The Dangerous Side Effects Of Trying The DIY Lip Filler Trend

Dermatologists explain.

Dermatologists explain the dangerous side effects of trying the DIY lip filler trend that's all over...
Getty Images/ Claudia Miranda / EyeEm

Sometimes you can pick up some pretty brilliant beauty tips on TikTok. But then there are times where you see something go viral on TikTok, like DIY lip fillers, and you should most definitely scroll past it. Quickly.

Videos have been surfacing both on TikTok and YouTube of people injecting their lips at home or posting tutorials on how to give themselves filler at home for a fuller, plumper pout. They’re often using a Hyaluron pen, which uses pressurized air instead of a needle to deliver the filler (usually hyaluronic acid), though some people are buying pens and filler separately — either way, these non-injectable treatments are not FDA approved. And dermatologists don’t recommend using them — ever. “Those are something you can buy online that no doctor uses because we don’t know exactly what’s in them,” says Dr. Shirley Chi, M.D., a board-certified dermatologist based in Los Angeles, adding that this trend is “so, so dangerous.”

Giving yourself filler at home comes with a slew of scary risks. “There’s risk of infection, nerve damage, ulceration, and even blindness if you inject into an artery that is connected to deep vessels leading to the back of the eye,” says Chi. Placement is crucial: “Incorrect placement of filler can cause tissue necrosis and scarring if the filler compresses or blocks important blood vessels,” says New York City-based dermatologist Dr. Rachel Nazarian, M.D. “These are considered medical emergencies and have to be treated immediately to minimize the extent of damage. The lips especially have lots of blood vessels and are essentially a land mine of potential complications.”

“The lips are essentially a land mine of potential complications.”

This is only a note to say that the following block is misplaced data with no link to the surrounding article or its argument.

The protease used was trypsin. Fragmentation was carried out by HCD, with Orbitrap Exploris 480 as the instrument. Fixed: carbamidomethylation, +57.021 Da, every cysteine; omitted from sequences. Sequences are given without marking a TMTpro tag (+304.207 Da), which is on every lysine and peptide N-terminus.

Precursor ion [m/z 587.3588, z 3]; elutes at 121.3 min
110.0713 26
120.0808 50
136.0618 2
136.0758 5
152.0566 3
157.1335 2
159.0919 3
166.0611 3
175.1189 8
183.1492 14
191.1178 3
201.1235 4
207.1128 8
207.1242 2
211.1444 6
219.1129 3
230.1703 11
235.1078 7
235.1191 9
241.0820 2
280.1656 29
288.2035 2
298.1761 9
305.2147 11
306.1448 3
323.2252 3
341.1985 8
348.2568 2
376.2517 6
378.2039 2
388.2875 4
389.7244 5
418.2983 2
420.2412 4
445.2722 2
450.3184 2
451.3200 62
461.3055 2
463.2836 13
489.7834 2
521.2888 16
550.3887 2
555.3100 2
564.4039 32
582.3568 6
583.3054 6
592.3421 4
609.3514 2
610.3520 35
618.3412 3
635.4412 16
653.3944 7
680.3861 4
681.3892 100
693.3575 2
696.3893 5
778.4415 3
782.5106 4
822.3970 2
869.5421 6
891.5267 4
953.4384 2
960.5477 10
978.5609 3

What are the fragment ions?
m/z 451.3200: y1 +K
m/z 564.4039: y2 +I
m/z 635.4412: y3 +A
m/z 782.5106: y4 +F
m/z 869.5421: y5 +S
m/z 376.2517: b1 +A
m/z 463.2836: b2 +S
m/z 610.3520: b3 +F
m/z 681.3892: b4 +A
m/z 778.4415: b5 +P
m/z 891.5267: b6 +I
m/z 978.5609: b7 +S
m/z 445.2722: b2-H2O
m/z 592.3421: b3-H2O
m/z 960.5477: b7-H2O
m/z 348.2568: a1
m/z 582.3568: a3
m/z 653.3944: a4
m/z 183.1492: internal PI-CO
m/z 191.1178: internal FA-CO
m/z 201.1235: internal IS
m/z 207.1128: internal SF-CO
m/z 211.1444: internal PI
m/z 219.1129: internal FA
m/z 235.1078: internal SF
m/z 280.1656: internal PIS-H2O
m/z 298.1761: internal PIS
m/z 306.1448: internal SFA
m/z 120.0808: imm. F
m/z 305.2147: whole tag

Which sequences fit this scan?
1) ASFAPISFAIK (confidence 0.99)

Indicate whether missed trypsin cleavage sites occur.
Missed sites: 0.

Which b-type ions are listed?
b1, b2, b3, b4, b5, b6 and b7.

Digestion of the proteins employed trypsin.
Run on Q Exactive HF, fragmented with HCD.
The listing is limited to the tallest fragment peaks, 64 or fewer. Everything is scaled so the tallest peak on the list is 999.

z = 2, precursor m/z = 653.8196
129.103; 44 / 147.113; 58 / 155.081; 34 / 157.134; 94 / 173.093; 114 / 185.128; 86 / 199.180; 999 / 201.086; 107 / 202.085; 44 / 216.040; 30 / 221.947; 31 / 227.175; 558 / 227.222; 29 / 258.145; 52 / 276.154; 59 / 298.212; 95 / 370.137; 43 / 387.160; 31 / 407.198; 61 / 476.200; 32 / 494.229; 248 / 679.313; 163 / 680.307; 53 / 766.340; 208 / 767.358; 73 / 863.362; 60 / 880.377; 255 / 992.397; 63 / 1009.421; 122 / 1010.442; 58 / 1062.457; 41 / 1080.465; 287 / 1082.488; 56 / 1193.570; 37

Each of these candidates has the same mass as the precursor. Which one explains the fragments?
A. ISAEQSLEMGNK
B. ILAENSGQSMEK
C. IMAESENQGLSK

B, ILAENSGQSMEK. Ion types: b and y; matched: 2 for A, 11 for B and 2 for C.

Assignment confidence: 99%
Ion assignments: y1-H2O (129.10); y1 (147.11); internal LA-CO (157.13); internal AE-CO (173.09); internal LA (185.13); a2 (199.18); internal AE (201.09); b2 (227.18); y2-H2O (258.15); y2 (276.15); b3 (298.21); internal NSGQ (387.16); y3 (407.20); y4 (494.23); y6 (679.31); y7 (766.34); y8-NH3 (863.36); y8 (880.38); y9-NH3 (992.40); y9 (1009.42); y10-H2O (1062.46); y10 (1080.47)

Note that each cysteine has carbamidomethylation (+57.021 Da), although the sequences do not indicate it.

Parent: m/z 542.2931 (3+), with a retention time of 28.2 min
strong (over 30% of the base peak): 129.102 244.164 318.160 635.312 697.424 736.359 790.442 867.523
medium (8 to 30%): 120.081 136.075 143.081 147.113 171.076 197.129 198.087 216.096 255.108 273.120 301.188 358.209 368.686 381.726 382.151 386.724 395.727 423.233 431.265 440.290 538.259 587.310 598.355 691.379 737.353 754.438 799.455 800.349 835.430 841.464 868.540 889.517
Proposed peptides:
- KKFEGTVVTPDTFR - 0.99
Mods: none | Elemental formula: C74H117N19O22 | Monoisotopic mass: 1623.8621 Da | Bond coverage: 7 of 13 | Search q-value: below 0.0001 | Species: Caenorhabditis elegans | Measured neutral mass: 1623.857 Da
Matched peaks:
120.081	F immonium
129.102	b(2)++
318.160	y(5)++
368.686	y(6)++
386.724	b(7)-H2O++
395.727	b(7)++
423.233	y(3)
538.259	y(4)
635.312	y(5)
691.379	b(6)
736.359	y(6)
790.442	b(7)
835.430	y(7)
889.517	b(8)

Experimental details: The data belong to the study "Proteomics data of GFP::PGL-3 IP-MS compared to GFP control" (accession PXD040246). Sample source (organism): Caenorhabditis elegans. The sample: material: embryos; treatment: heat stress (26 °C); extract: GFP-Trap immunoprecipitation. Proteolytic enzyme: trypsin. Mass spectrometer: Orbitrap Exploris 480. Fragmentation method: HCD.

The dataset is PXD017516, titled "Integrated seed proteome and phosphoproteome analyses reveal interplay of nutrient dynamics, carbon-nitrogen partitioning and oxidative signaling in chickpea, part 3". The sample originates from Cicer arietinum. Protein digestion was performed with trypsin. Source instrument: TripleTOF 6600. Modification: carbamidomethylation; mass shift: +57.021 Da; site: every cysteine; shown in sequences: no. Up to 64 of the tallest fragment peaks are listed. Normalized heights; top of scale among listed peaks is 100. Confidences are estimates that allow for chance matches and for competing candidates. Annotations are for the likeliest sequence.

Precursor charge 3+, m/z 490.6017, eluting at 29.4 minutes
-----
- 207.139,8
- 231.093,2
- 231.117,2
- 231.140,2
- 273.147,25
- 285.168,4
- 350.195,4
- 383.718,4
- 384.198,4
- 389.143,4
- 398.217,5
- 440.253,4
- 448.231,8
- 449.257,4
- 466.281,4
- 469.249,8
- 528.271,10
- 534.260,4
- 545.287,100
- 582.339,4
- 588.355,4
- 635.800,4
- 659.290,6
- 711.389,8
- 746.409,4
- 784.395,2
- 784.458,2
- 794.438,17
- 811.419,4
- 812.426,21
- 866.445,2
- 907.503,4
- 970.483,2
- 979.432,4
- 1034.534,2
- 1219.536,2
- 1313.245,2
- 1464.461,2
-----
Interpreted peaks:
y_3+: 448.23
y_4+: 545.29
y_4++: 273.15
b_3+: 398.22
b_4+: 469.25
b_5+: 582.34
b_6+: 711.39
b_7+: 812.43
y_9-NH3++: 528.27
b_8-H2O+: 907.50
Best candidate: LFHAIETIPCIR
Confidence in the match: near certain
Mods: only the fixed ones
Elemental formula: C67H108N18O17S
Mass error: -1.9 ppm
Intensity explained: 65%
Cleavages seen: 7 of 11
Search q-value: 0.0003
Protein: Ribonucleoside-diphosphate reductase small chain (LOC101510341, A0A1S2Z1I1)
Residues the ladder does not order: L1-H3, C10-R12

Going to a professional is 100% your best bet not only for the filler procedure itself but to ensure you’re actually getting safe product. “Board-certified dermatologists and plastic surgeons buy their fillers directly from the companies that make them, like Restylane and Juvederm, and handle them with sterile technique,” adds Chi. “This is tantamount to self-mutilation.” So even if you think you’re getting hyaluronic acid — which is what’s used in professional procedures — fillers you buy online aren’t regulated, and can contain any number of harmful ingredients (they’ve been known to be illegally imported or include non-sterile substances that can cause allergic reactions).

Now, if you’re just looking for an easy way to get fuller-looking lips, turn to a plumping lip gloss. Buxom’s Power-full Plump Lip Balm and Iconic London’s Lip Plumping Gloss are two great options — and they’re completely safe.

Studies referenced:

Haneke, E. (2015). Managing Complications of Fillers: Rare and Not-So-Rare. Journal of Cutaneous and Aesthetic Surgery.

Robati, R. (2018). The Risk of Skin Necrosis Following Hyaluronic Acid Filler Injection in Patients With a History of Cosmetic Rhinoplasty. Aesthetic Surgery Journal.


Dr. Shirley Chi, M.D., a board-certified dermatologist based in Los Angeles

Dr. Rachel Nazarian, M.D., New York City-based dermatologist